Oldest Surviving Letterpress Museum Gets Shot in the Arm from Yayasan Sime Darby

Critical funding totalling RM3.11 million will fully cover renovation works to preserve The Royal Press (TRP).

Kuala Lumpur, 10 July 2015 - Amidst the rows of shoplots within the historic Jonker Street enclave in Malacca lies a hidden gem. The 76-year old letterpress museum called The Royal Press (TRP), which has seen better days, used to be a thriving printing business run for more than seven decades by the Ee family.

Managed by Ee Joo Guat, the 84-year old doyenne of the family, Yayasan Sime Darby (YSD) was approached by her nephew Ee Soon Wei who wanted to embark on a mission to save the living heritage of the age-old printing business into a living letterpress museum.

In 2014, YSD announced funding of RM1.76 million for TRP and one of the key areas of funding TRP was a dilapidation study on the structure of the old building and refurbishment works.

The onset of the project revealed the alarming state of the building which was in worse condition than anticipated with water seeping through the walls, damaging refurbishments works on the antique murals. Special artisans from China will have to be brought in to work on them.

Checks also revealed the beams supporting the roof to be infested with termites, cracked terracotta floor tiles, brittle roof tiles and sagging timber floors on the upper level of the building.

It was then that Soon Wei, after failing to garner financial support from other sources, once again, approached YSD for additional funding of RM1.35 million to help restore the core structure of the building before proceeding with other renovation works. In total, TRP has received RM3.11 million in funding from YSD to resuscitate and resurrect the museum.

Due to the additional renovation works, the opening of the museum which had earlier been scheduled to re-open had to be deferred.

”TRP is our first pilot project on heritage preservation and it would be a monumental disaster to let the last living letterpress museum disappear right before our eyes.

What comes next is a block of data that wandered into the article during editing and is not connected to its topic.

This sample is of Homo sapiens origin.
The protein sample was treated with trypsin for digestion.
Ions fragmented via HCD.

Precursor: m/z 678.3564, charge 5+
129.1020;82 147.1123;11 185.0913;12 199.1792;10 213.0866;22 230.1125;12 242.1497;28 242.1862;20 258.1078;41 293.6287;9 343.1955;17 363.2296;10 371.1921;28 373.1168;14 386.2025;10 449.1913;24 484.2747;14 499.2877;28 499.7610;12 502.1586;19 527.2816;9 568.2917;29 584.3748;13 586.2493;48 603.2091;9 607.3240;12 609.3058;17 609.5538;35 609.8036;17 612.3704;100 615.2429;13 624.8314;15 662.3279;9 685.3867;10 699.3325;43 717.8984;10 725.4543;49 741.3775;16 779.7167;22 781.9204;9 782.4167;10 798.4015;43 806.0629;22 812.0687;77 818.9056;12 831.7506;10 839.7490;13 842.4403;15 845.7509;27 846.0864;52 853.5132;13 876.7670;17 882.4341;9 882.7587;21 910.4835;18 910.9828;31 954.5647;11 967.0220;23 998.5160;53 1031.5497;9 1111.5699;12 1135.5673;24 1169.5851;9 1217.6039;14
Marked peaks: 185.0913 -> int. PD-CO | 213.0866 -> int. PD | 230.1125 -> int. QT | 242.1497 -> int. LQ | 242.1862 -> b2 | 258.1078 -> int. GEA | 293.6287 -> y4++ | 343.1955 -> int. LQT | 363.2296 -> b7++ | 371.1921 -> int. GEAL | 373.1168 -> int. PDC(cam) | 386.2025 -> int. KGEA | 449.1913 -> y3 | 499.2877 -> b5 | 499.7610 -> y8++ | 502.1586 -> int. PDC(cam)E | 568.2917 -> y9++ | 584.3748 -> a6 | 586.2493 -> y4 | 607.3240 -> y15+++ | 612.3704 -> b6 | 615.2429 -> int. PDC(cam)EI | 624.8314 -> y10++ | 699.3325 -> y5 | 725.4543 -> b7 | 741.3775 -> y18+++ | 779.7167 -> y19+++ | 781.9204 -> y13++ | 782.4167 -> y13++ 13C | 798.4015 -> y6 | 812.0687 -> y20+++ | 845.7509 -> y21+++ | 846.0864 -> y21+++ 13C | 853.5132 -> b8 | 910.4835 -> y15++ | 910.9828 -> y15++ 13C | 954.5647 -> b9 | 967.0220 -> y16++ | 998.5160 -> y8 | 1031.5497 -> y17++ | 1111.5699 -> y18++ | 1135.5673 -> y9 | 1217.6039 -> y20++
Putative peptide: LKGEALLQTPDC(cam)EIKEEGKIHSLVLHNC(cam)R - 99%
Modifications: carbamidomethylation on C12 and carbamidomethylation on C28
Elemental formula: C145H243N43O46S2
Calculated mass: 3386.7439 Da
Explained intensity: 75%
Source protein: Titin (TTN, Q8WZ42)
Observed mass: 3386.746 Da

“Though we had already committed a substantial amount for the project, YSD was determined to do everything possible to save this piece of letterpress printing history for the younger generation who would have no inkling how it all started. During this fast moving digital age, we hope they can learn to appreciate what our forefathers went through in the yesteryears before technology took over everything,” said Tun Musa Hitam, Chairman of Yayasan Sime Darby.

“The building was originally a Dutch colonial house and is more than 100-years old and is unlike any other museum here in Malaysia. Once you step inside, you will marvel at the range of printing machines, an Original Glockner-Mercedes dating back to 1956, and a rare Linotype Model 78 made in 1961, an intricate line-casting machine that makes casted rows of letter types by melting lead metal. It would be a waste if we do not work hard to save this part of history which is very much a part of the existence of our culture and national identity,” he added.

Meanwhile, Soon Wei, who has travelled as far as Germany to learn about the history of the polyglot letterpress printing industry said saving the printing press would not have been possible without YSD’s funding.

“This museum is a national legacy from 76 years ago and as one of the fourth generation of my family’s printing lineage, I feel obligated to save this historical gem to keep living in an evolving modern world. I would never have been able to pull this off without the generous support of YSD and for that TRP is eternally grateful for the additional funding.”

“I hope that once the museum is ready for visitors, it will not only be a place for people to go back in time but also serve as a reminder of our heritage and a hub for future creative artistes,” Soon Wei added.

Arts and Culture, one of the pillars of Yayasan Sime Darby’s philanthropy supports the development of a vibrant arts community in Malaysia’s multi-cultural society which includes projects and activities in the performing arts and traditional heritage preservation. YSD sponsors initiatives that encourage the arts and culture, develop the demand for the arts whilst empowering the industry with knowledge and skills that contribute to the richness of a cultural heritage that is uniquely Malaysia, and promote the local arts and artistes towards achieving international recognition.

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Last Updated:
23 Nov 2017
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